The Barbican Estate is a residential estate built during the 1960s and the 1970s in the City of London.
During World War II, the City suffered serious damage and loss of life. The Cripplegate area was virtually demolished and by 1951 the resident population of the City stood at 5,324 of whom 48 lived in Cripplegate. Discussions began in 1952 about the future of the site, and the decision to build new residential properties was taken by the Court of Common Council on 19 September 1957.
The estate was built between 1965 and 1976, on a 35-acre (140,000 m2) site that was bombed in World War II. The complex was designed by architects Chamberlin, Powell and Bon, whose first work was the earlier, ground-breaking Golden Lane Estate immediately North of Barbican. The estate of 40 acres (160,000 m2) was officially opened in 1969 and is now home to around 4,000 people living in 2,014 flats. The flats reflect the widespread use in Britain in the 1960s and 1970s of concrete as the visible face of the building.
The housing on the estate primarily consists of 6-story high housing blocks of flats, plus three high rise towers and several rows of mews houses. The residential areas are all connected by a “highwalk” system away from any roads which helps keep Barbican life peaceful and isolated from the rush of the city, but also frequently mystifies visitors who tend to get lost in the extensive pedestrian pathways!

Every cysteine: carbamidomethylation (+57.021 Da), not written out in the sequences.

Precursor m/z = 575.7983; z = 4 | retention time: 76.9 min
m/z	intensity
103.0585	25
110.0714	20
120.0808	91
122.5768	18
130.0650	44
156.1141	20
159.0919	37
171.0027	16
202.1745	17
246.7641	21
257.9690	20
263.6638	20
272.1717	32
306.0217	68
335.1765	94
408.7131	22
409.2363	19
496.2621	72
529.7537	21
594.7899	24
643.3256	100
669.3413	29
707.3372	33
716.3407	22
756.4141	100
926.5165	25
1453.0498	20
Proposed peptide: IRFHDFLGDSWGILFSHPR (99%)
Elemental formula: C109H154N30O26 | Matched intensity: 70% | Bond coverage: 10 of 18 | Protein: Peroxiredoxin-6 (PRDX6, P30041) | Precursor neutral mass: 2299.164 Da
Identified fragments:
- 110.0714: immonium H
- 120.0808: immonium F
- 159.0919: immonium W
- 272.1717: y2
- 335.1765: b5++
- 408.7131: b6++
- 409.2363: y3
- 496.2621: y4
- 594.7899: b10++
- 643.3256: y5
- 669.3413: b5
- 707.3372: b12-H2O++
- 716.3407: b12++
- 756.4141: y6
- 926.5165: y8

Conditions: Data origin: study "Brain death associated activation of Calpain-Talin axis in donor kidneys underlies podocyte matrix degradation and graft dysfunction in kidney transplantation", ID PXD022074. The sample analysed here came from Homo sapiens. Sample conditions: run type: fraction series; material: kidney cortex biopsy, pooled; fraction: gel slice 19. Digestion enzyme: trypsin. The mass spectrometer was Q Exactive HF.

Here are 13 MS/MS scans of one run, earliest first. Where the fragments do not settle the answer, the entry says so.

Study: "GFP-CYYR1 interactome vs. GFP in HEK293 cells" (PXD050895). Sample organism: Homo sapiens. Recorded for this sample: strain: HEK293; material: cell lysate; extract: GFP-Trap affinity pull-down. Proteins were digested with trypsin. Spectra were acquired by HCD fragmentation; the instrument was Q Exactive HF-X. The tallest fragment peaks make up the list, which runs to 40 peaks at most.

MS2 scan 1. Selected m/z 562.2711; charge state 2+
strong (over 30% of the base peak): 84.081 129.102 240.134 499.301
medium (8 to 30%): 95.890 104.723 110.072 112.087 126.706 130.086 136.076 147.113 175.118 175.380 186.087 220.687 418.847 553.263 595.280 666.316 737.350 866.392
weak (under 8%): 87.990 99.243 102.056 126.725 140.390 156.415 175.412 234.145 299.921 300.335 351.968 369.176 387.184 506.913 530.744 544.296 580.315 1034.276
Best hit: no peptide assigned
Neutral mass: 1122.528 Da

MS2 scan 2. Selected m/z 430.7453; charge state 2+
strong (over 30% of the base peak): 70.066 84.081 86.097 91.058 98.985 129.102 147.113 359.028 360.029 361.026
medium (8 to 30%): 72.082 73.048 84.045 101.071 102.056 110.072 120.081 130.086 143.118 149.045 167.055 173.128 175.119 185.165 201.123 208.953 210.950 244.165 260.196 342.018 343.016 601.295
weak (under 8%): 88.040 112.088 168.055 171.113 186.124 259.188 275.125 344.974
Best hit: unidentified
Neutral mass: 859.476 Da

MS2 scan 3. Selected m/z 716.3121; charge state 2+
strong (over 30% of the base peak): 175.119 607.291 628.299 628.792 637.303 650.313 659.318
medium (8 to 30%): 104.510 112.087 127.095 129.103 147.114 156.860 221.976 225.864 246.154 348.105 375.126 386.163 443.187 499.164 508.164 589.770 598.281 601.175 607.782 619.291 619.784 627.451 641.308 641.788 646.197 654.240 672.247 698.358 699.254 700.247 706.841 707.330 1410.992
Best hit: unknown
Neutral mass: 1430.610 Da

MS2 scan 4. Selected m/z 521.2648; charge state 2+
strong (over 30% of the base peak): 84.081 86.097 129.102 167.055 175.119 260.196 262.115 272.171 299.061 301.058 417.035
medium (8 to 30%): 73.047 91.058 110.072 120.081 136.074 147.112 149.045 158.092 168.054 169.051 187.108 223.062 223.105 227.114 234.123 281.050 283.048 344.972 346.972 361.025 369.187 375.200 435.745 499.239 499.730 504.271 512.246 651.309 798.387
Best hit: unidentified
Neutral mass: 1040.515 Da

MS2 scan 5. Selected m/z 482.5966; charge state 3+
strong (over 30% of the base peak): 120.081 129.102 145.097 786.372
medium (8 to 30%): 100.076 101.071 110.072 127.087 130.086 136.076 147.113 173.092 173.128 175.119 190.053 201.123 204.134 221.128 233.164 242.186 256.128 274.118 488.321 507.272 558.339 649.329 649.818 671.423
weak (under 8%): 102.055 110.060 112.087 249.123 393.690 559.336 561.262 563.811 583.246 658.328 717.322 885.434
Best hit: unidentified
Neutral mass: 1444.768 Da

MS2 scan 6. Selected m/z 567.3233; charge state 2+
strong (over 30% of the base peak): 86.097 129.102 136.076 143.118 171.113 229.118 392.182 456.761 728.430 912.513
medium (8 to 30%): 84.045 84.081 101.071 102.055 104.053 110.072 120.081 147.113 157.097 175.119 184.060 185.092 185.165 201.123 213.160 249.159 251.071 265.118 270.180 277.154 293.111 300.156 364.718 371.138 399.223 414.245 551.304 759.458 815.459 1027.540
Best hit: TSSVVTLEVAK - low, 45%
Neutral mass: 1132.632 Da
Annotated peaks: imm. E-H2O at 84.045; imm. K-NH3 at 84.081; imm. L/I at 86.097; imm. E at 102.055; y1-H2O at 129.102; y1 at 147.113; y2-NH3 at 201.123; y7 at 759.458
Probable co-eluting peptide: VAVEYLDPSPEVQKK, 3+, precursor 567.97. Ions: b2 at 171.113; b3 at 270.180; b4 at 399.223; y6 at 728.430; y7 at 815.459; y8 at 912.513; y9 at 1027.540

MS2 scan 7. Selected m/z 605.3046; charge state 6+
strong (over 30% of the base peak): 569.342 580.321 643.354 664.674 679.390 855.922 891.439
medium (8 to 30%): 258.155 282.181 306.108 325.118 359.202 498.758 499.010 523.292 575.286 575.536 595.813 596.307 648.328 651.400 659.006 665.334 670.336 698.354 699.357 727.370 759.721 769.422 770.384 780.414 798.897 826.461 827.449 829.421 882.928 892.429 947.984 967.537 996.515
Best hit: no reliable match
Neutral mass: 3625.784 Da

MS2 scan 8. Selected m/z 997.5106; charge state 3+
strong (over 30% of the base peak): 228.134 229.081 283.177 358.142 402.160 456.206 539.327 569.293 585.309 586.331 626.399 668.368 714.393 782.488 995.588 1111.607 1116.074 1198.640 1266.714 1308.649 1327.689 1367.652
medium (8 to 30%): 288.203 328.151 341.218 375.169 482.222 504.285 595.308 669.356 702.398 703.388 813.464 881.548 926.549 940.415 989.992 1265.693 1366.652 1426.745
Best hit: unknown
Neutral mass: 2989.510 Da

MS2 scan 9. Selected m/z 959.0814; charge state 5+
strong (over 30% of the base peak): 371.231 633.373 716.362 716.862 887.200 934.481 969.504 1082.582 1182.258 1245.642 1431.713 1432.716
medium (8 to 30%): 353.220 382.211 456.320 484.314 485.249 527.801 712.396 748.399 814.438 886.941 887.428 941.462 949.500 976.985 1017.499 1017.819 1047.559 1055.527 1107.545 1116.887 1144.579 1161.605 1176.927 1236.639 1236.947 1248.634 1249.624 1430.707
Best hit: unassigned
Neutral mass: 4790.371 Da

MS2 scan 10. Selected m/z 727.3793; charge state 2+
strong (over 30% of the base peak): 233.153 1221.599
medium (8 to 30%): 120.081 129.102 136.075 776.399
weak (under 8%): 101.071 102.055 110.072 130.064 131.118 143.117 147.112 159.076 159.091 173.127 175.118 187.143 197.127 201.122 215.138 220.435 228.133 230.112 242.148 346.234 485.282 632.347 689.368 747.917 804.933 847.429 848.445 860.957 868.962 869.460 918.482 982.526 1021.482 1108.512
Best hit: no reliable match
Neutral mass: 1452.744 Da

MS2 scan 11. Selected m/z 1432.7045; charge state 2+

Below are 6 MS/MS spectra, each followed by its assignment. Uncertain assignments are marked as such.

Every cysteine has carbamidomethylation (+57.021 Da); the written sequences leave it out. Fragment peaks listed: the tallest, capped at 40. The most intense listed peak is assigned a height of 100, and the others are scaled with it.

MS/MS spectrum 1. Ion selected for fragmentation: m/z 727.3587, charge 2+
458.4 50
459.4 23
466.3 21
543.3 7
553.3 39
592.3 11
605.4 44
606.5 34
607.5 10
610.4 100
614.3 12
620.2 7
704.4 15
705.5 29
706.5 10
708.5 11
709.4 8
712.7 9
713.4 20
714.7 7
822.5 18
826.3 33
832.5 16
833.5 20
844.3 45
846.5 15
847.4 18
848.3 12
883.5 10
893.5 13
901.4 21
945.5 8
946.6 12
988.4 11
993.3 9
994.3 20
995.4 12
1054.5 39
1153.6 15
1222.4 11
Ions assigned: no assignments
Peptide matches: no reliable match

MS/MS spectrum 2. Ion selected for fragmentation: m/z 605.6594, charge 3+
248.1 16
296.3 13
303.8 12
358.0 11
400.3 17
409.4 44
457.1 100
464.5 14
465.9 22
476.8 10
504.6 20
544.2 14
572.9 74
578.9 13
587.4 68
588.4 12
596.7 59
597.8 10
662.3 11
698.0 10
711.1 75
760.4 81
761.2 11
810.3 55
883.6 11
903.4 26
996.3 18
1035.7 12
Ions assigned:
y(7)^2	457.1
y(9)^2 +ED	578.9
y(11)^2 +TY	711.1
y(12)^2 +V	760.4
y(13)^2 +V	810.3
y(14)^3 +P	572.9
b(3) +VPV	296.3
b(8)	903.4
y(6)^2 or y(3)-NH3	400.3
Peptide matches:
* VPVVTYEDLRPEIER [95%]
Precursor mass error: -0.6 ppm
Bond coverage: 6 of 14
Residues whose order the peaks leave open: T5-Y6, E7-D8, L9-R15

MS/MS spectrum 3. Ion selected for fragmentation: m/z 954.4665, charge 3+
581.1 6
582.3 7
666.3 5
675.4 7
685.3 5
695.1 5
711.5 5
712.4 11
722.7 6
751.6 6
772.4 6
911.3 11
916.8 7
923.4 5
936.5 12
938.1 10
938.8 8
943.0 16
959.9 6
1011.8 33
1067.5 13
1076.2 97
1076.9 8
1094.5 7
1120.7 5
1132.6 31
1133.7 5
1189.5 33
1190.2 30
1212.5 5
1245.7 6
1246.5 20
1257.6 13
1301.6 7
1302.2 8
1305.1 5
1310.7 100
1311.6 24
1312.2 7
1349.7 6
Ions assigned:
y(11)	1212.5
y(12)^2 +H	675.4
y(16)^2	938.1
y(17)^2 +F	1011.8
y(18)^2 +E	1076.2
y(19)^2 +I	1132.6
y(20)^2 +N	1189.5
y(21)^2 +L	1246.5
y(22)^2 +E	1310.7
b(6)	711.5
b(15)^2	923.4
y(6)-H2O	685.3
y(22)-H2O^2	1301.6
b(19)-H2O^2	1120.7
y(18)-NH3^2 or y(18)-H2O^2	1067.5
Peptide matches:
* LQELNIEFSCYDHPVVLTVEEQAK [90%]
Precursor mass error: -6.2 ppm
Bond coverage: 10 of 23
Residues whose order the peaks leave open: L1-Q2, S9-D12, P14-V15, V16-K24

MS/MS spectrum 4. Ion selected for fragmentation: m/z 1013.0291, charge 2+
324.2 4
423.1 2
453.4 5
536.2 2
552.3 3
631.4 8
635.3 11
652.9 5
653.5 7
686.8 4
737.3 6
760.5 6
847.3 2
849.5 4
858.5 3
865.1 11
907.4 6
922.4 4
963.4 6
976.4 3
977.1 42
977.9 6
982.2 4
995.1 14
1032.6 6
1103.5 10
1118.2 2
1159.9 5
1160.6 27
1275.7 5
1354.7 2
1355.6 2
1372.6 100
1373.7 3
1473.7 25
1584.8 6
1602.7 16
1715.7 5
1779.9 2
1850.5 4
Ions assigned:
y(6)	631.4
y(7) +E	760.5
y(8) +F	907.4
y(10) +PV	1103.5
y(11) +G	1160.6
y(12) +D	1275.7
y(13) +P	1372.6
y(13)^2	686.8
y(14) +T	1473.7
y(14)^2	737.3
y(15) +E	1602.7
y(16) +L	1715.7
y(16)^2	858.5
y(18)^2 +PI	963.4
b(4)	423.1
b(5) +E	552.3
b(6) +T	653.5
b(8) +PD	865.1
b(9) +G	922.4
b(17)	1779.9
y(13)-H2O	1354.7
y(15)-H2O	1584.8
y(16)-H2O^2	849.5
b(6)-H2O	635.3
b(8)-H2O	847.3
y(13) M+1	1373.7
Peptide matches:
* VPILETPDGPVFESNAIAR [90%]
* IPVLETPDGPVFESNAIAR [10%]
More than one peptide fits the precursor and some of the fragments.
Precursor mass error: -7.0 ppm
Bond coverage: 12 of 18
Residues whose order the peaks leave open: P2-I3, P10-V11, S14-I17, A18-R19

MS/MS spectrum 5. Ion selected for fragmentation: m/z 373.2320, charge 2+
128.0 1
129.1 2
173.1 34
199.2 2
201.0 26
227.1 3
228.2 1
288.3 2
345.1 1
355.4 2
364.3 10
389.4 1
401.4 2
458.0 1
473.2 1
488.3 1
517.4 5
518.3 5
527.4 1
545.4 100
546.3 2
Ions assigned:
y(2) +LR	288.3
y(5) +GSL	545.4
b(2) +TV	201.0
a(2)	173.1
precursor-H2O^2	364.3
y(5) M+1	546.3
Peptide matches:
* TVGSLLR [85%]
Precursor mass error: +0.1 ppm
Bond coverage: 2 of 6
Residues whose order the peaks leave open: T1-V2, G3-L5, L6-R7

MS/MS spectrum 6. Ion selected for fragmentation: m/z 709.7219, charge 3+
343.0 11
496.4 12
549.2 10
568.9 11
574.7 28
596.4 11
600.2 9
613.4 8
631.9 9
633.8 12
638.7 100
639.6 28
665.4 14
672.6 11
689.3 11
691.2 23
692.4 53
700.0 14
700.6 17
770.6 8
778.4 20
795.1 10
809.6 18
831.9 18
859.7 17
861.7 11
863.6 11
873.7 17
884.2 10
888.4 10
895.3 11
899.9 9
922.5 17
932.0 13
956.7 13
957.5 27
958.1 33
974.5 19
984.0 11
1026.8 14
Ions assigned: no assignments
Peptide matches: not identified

The Minister for the Arts, Tessa Blackstone, announced in September 2001 that the Barbican complex was to be Grade II listed. It has been designated a site of special architectural interest for its scale, its cohesion and the ambition of the project. The complex is architecturally important as it is one of London’s principal examples of concrete Brutalist architecture and considered a landmark.
A video introduction to the Barbican Estate by the Museum of London
Barbican Estate Blocks and Towers
The website Barbican Living has an extensive description of each block and tower on the estate.